Raising rabbits?

Discussion in 'Off Topic' started by NWgoats, Mar 3, 2013.

  1. NWgoats

    NWgoats New Member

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    I have been thinking of getting a few rabbits. Can you raise rabbits without using a commercial, pelleted feed? I know it is mostly alfalfa
    and it is twice the cost of my alfalfa pellets for the goats. Seems
    a bit ridiculous just because they are a bit smaller.

    I know rabbits were not designed to eat pelleted feed, what could
    I feed them instead? I know they need hay, but what kind would
    be best? And can I grow anything to feed them? It has been a hundred
    years since I had rabbits and at that time Mom just fed pellets.

    Hanging cages or hutches? And can I house them in the same building
    with my chickens? (Separated areas, but same building) Any breed
    suggestions? (These are for meat)
     
  2. Horsehair Braider

    Horsehair Braider New Member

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    The reason the rabbit pellets cost more (or at least, *one* reason) is they have more stuff in them than just plain alfalfa pellets. Some of them have ingredients that help keep ammonia fumes down, for example, an important consideration in a rabbitry.

    I raised rabbits for just years and years, and it's like goats: what works best for you, in your area of the country with what you can get, may not work best for me in my area of the country with what I can get. Rabbits need a lot of roughage but also minerals etc. to keep them healthy. I generally fed alfalfa hay as a treat but the plain fact is, my main ration for them was: rabbit pellets. I bought special higher protein pellets. My rabbits kicked butt on the show table; I was able to make a king-sized quilt with all the ribbons I won with them. In addition they produced top-quality meat and top-quality fiber.

    The animal they are most similar to, as far as digestion etc, is the horse.

    I used hanging cages because it's quicker and easier to clean and keeps the rabbits farther away from the ammonia fumes. I had special (secured) airways down below my cages for good healthy airflow without the rabbits being directly in the breeze. I put down rubber mats first, then hung the cages. You can house them in the same barn as chickens but chickens will roost on top of the cages and crap in the feeders, on the rabbits, on your kits etc. so I recommend to make certain the rabbitry is well secured - not just from chickens but from raccoons and other predators.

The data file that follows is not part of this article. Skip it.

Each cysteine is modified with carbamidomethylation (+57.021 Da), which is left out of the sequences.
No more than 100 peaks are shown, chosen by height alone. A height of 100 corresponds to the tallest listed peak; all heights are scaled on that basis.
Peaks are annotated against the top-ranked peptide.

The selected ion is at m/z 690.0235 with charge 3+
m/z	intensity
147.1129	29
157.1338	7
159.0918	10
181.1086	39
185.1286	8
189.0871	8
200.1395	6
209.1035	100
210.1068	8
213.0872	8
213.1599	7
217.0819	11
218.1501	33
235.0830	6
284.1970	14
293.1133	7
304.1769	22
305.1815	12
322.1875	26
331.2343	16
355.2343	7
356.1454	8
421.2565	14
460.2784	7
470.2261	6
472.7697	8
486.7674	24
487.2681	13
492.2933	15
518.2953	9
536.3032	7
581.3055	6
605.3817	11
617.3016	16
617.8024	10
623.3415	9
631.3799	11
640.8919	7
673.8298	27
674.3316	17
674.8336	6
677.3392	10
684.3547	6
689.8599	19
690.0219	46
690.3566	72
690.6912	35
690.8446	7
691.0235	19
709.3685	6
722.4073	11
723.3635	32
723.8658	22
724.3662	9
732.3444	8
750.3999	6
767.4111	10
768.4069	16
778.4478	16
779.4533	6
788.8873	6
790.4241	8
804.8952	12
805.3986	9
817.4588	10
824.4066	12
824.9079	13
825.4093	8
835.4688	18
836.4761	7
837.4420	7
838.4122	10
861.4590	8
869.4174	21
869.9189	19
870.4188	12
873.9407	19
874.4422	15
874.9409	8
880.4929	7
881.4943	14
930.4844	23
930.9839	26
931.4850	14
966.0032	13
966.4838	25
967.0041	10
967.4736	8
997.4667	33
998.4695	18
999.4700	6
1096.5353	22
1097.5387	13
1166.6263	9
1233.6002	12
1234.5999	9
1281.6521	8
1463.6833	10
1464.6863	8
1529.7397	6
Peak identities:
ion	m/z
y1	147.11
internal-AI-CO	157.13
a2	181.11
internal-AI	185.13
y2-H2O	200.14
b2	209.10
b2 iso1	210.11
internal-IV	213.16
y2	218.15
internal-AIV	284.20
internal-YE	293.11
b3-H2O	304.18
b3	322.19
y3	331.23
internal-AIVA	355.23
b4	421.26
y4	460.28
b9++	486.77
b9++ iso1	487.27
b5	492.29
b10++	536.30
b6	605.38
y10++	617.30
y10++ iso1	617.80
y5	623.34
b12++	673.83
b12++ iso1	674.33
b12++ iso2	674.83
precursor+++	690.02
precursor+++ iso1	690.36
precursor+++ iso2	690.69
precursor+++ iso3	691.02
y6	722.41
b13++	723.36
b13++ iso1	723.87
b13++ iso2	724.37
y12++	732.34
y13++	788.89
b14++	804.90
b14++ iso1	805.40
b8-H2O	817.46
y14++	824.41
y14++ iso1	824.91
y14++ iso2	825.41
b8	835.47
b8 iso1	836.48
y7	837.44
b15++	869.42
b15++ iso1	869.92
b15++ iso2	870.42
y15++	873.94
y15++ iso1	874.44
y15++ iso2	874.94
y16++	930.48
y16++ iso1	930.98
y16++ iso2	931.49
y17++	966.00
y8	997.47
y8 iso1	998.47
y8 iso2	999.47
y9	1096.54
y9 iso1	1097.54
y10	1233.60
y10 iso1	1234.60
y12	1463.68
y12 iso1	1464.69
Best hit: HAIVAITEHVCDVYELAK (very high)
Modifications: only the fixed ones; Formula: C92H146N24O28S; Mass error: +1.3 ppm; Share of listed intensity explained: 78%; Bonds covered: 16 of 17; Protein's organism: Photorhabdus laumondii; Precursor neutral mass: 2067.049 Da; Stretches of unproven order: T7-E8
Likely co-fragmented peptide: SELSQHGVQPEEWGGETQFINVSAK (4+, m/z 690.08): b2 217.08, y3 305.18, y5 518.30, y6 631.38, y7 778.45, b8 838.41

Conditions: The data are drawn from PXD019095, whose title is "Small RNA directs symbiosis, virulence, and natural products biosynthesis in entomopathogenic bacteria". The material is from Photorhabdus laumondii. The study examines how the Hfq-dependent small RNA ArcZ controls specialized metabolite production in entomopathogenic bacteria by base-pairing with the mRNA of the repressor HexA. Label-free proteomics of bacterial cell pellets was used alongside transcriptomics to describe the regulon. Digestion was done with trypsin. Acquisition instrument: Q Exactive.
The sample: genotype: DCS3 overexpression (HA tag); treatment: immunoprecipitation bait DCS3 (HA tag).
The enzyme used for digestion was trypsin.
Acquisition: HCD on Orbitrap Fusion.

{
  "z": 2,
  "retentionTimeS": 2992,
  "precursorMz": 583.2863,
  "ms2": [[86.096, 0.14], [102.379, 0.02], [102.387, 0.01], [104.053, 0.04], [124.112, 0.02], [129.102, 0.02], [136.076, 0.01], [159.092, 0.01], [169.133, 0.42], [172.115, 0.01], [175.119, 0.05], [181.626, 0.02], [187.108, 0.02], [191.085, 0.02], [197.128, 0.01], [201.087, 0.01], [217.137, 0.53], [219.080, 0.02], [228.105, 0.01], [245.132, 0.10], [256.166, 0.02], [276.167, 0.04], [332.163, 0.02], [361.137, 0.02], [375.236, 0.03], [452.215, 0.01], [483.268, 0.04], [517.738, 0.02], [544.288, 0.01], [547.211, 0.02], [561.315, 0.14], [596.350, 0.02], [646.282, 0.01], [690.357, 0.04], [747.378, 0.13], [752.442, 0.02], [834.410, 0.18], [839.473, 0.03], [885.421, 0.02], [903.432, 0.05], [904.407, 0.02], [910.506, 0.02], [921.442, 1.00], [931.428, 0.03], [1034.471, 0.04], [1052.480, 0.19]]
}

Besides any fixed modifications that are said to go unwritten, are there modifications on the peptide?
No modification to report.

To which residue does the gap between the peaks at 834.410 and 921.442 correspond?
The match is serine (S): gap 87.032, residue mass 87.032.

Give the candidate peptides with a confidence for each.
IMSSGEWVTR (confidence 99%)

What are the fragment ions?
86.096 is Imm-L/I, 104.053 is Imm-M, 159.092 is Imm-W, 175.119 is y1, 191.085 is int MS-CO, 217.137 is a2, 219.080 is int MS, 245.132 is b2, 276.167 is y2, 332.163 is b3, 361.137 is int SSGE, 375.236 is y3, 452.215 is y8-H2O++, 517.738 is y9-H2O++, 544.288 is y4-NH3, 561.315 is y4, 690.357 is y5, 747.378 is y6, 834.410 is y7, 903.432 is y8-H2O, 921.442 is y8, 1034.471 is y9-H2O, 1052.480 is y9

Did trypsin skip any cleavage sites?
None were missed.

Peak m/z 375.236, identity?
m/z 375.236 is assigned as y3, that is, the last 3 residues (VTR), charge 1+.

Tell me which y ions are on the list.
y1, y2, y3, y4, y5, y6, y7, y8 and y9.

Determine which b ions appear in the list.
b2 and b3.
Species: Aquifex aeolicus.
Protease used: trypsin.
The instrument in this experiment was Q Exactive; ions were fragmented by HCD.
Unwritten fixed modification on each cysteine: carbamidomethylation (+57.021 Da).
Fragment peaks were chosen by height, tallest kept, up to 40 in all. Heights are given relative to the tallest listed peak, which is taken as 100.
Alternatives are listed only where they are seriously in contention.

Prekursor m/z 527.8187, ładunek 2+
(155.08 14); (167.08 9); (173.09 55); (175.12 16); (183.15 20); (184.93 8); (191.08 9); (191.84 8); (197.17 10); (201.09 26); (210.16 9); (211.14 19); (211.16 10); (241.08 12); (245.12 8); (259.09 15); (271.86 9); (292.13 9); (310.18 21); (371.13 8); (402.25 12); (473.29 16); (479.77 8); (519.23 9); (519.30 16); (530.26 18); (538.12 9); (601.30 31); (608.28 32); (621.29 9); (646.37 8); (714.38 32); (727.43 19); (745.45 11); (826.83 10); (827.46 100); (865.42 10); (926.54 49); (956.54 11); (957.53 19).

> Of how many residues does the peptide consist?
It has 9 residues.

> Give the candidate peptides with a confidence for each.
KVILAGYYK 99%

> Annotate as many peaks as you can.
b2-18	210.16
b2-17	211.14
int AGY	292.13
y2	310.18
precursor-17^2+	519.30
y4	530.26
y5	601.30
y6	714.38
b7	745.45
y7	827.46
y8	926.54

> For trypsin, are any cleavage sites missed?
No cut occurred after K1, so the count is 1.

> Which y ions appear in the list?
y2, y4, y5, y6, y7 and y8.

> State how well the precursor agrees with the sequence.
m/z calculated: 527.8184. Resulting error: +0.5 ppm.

As far as breeds, it's hard to say what's available in your area. I used to raise Silver Fox rabbits and loved them, they were a great breed for meat as the kits grew out really well. However that's kind of an unusual breed. Lucky me, there was a famous Silver Fox breeder in my area so they happened to be easy for me to get. You may have to go with something else, something available: Satins, Californians, New Zealands, and so on. Go to a local rabbit show and see what's available. Ask the breeder the primary use of the breed: a lot are simply show rabbits, like the amazingly cool Tan rabbit. Or Dwarf Hotots, English Spots, French Lops etc. Beautiful, gorgeous rabbits, but not known for the speed of growth and feed rate to weight gain ratio.
     
    Last edited: Mar 3, 2013

  3. Ozark Lady

    Ozark Lady New Member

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    I use to have a rabbitry and sold meat rabbits to a company that wholesaled to grocery stores.

    Back then, I relied 100% on pellets, but I also fed them salt spools and hay.

    I tried all kinds of set ups free standing and hanging cages, and hanging cages are so much easier to keep clean. I would agree with securing your area, I had problems with housecats and the neighbor's part wolf dog.

    I am in the process of getting set up to raise angora rabbits. I will simply harvest the wool and will not have to harvest the meat. I plan to use fodder to replace at least half of the pellet ration. Maybe work up to full fodder as long as they maintain their health and coat.

    Look on here for the fodder thread, it has some awesome links and rabbits are addressed in these links about feeding animals on fodder.
     
  4. buckrun

    buckrun New Member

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    There is a good forum called Rabbit Talk and many of the members use alternative feeding systems.